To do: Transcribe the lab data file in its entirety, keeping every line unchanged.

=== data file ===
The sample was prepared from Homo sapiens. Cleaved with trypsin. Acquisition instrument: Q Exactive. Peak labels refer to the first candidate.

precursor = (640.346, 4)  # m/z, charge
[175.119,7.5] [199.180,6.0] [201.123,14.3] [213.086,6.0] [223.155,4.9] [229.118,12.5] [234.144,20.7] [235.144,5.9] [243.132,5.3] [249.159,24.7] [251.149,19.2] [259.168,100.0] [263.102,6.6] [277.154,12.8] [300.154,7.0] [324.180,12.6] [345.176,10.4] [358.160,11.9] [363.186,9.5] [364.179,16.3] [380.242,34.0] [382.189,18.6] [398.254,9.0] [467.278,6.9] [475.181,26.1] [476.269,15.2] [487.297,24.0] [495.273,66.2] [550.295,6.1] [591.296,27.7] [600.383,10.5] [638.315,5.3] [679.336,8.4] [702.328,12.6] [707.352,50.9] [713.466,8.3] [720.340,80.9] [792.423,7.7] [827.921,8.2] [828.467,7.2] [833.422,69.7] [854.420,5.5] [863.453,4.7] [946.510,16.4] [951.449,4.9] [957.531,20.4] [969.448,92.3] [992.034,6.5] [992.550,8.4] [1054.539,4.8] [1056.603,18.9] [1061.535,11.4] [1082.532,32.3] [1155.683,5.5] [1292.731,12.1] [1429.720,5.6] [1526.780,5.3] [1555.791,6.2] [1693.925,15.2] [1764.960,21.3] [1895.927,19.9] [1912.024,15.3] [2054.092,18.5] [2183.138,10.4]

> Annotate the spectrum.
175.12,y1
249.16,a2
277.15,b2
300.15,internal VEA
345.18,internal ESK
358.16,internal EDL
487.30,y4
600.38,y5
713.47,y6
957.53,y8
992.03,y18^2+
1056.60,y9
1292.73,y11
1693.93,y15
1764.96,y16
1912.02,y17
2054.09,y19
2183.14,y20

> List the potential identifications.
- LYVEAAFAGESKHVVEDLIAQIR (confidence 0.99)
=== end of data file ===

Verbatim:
The sample was prepared from Homo sapiens. Cleaved with trypsin. Acquisition instrument: Q Exactive. Peak labels refer to the first candidate.

precursor = (640.346, 4)  # m/z, charge
[175.119,7.5] [199.180,6.0] [201.123,14.3] [213.086,6.0] [223.155,4.9] [229.118,12.5] [234.144,20.7] [235.144,5.9] [243.132,5.3] [249.159,24.7] [251.149,19.2] [259.168,100.0] [263.102,6.6] [277.154,12.8] [300.154,7.0] [324.180,12.6] [345.176,10.4] [358.160,11.9] [363.186,9.5] [364.179,16.3] [380.242,34.0] [382.189,18.6] [398.254,9.0] [467.278,6.9] [475.181,26.1] [476.269,15.2] [487.297,24.0] [495.273,66.2] [550.295,6.1] [591.296,27.7] [600.383,10.5] [638.315,5.3] [679.336,8.4] [702.328,12.6] [707.352,50.9] [713.466,8.3] [720.340,80.9] [792.423,7.7] [827.921,8.2] [828.467,7.2] [833.422,69.7] [854.420,5.5] [863.453,4.7] [946.510,16.4] [951.449,4.9] [957.531,20.4] [969.448,92.3] [992.034,6.5] [992.550,8.4] [1054.539,4.8] [1056.603,18.9] [1061.535,11.4] [1082.532,32.3] [1155.683,5.5] [1292.731,12.1] [1429.720,5.6] [1526.780,5.3] [1555.791,6.2] [1693.925,15.2] [1764.960,21.3] [1895.927,19.9] [1912.024,15.3] [2054.092,18.5] [2183.138,10.4]

> Annotate the spectrum.
175.12,y1
249.16,a2
277.15,b2
300.15,internal VEA
345.18,internal ESK
358.16,internal EDL
487.30,y4
600.38,y5
713.47,y6
957.53,y8
992.03,y18^2+
1056.60,y9
1292.73,y11
1693.93,y15
1764.96,y16
1912.02,y17
2054.09,y19
2183.14,y20

> List the potential identifications.
- LYVEAAFAGESKHVVEDLIAQIR (confidence 0.99)